An actual town in the Southern Indian state of Kerala, spelled "Aymanam." Arundhati Roy spent her childhood there, and it is the main setting for The God of Small Things.
A social system that grades society based on castes, or classes. In India, the class system is hereditary and "stratified according to Hindu ritual purity." The highest caste are Brahmans and the lowest are Untouchables.
A major city in the South Indian state of Kerala, which hosts the region's major airport. It is where the family goes to greet Sophie Mol and Margaret Kochamma upon their arrival from England. Because Cochin is a tourist city, its history has been shelved in favor of pleasing foreigners: historical rooms are turned into lobbies and dining rooms, and traditional Kathakali performances are abridged and catered to tourist-level patience and taste.
A follower of communism, often as expressed in the philosophy of Karl Marx and the politics of Lenin. It is often seen as subversive by non-Communists for its revolutionary, levelling spirit. Comrade Pillai, Chacko, and Velutha are all card-carrying Communists.
A fellow member of the Communist Party.
In Asia, an offensive word for an unskilled laborer.
The abandoned house across the river, where Velutha lives with Vellya Paapen and Kuttappen. Estha and Rahel become obsessed with the History House and use the shadowy area surrounding it as their haven from the Ayemenem House. It is the History House to which they run away after Ammu calls them burdens.
A traditional art form native to Kerala, which combines opera, dance, and "full-body acting." It makes use of Malayalam literature and mudras as well as elaborate costuming and makeup in order to portray regional legends. Rahel and Estha watch an authentic Kathakali performance in the temple. But in tourist spots such as Cochin, the Kathakali performances, traditionally several hours long, are abridged to please the foreigners' patience and taste.
One of the four states comprising Southern India, located on the southwest tip of India, bordered to the west by the Arabian Sea and on the east by the Ghat Mountains. Save flashbacks, the entire story of The God of Small Things unfolds in Kerala.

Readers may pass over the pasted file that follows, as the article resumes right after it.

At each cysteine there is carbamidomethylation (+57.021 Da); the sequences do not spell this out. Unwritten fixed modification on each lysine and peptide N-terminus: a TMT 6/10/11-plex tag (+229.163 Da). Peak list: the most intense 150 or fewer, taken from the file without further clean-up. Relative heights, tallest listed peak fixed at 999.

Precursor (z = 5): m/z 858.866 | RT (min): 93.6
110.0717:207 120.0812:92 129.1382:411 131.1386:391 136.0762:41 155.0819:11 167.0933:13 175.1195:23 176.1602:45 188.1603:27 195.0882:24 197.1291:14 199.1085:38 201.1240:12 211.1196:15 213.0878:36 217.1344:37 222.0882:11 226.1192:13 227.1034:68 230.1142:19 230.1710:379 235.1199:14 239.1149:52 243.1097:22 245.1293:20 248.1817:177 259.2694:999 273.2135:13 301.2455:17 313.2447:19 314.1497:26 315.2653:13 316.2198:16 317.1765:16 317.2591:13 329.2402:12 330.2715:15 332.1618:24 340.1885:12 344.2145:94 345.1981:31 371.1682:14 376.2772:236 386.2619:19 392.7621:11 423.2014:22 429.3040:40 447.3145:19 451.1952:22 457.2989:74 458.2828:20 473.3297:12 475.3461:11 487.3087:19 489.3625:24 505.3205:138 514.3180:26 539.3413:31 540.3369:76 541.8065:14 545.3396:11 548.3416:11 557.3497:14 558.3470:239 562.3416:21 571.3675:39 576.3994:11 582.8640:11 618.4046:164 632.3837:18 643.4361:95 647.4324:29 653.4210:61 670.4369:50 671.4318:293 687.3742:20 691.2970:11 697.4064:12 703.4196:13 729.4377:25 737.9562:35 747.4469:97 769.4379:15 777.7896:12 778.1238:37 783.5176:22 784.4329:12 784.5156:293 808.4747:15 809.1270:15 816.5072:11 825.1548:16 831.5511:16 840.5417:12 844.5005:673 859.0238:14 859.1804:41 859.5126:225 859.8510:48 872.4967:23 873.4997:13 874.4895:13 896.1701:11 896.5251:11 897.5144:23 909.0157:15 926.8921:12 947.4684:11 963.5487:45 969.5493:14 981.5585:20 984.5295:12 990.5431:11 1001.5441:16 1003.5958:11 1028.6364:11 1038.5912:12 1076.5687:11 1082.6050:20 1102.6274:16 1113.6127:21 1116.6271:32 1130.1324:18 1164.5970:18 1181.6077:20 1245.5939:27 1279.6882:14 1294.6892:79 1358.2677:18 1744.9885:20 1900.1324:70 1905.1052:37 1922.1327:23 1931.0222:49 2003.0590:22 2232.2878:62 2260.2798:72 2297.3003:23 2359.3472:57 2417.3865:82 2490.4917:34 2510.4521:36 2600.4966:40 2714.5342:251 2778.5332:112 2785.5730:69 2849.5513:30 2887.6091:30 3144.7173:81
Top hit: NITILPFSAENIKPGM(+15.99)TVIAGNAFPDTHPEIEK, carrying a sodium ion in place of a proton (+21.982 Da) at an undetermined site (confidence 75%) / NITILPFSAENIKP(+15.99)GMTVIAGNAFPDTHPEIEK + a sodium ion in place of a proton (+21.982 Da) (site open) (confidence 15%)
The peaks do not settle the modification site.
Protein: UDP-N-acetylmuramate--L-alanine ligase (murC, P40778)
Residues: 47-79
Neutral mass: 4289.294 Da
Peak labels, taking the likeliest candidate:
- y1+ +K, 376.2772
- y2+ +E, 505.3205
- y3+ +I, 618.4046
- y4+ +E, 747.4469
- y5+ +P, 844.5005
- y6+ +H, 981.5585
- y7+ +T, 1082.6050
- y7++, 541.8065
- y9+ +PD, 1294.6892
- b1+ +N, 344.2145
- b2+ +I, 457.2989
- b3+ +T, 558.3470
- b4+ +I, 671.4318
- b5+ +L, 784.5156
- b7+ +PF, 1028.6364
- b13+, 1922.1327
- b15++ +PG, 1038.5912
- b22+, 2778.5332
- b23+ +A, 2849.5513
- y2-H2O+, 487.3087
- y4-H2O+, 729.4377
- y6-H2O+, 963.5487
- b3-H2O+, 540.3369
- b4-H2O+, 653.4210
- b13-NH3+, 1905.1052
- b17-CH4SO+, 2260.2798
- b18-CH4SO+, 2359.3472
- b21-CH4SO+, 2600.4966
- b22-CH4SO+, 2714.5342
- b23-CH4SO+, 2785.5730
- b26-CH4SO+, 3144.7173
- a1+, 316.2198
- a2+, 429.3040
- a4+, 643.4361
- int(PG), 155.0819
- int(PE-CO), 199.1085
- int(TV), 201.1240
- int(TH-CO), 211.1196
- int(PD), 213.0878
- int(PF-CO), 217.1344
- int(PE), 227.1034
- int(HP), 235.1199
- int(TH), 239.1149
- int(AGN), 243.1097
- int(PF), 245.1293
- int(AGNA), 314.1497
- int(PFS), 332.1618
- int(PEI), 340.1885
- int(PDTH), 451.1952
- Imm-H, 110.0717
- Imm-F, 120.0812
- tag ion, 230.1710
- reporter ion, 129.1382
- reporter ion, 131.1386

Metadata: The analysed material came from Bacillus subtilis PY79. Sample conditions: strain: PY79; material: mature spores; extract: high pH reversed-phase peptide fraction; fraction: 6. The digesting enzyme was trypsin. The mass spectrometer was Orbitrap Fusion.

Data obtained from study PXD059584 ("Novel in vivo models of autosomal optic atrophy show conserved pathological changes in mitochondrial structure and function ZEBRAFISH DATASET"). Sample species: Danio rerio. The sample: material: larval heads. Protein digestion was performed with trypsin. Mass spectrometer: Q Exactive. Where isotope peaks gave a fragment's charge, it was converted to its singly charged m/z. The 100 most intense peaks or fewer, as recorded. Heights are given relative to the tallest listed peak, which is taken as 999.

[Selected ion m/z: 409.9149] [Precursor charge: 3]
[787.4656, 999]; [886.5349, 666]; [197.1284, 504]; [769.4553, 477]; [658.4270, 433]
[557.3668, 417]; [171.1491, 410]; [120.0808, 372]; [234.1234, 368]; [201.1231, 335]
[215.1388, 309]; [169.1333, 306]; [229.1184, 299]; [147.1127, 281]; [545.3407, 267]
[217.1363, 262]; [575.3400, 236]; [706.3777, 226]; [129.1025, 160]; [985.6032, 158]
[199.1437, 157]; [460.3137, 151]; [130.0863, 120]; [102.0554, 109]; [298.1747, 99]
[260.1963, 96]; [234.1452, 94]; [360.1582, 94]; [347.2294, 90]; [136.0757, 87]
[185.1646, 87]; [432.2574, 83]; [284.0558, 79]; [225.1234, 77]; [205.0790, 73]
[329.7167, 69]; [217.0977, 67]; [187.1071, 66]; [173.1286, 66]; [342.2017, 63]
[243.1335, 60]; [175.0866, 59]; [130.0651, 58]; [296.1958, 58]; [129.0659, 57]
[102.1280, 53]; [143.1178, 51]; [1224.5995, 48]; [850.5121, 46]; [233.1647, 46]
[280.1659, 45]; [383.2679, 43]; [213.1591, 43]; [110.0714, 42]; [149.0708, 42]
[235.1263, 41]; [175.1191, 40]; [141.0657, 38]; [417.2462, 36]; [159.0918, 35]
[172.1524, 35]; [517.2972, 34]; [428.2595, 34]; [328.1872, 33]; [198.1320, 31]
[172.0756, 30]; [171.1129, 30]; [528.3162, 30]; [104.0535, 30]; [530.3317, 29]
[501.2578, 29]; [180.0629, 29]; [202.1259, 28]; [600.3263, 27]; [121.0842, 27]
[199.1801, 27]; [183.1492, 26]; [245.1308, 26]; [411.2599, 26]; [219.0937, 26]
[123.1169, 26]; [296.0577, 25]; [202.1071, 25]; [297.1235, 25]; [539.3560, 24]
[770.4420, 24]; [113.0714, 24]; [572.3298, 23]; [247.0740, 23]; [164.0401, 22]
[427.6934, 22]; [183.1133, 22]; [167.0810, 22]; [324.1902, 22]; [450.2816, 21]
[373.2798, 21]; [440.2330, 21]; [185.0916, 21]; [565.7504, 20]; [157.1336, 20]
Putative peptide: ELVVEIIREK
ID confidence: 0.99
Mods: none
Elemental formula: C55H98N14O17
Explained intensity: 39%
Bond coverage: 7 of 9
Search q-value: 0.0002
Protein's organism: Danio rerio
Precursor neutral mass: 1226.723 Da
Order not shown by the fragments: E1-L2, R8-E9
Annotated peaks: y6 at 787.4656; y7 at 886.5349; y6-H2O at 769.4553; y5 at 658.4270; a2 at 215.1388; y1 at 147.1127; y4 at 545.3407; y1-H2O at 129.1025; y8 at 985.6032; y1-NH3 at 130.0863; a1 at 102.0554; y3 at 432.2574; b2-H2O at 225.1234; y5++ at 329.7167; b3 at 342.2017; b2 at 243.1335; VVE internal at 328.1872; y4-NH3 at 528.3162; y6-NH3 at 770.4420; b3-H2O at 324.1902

A low, untouchable caste, usually of fishermen. Velutha and his family are Paravans. As with any caste, being a Paravan is hereditary.
A style of literature and/or art in which things are distorted and made bizarre. It can incorporate the supernatural, violence, the unmentionable, and sexuality.
Those in the caste system who are at the bottom. They are considered unclean, especially by the more "pure" upper castes. Roy seems to incorporate the meaning of "untouchable" in the sense of "irreproachable," suggesting that what is untouchable may also be sacred. Velutha and his relatives are considered Untouchables.
The God of Small Things Questions and Answers
The Question and Answer section for The God of Small Things is a great
resource to ask questions, find answers, and discuss the novel.
I think this speaks to how lives are shaped and changed over time. One of the refrains Roy uses in The God of Small Things is, "Things can change in a day." This phrase encapsulates the tumultuousness of the characters' lives; when change happens...
I love this title. I would not dare to give it another one. Society often regards God as grandiose when in reality God lives within the small details of life. Indeed, our lives are small and are narratives is where God can be found.
I think the most important message of the novel is about love and families, or maybe I should just say "unconditional love." What this story portrays is the fact that unconditional love isn't a requirement. Family members don't...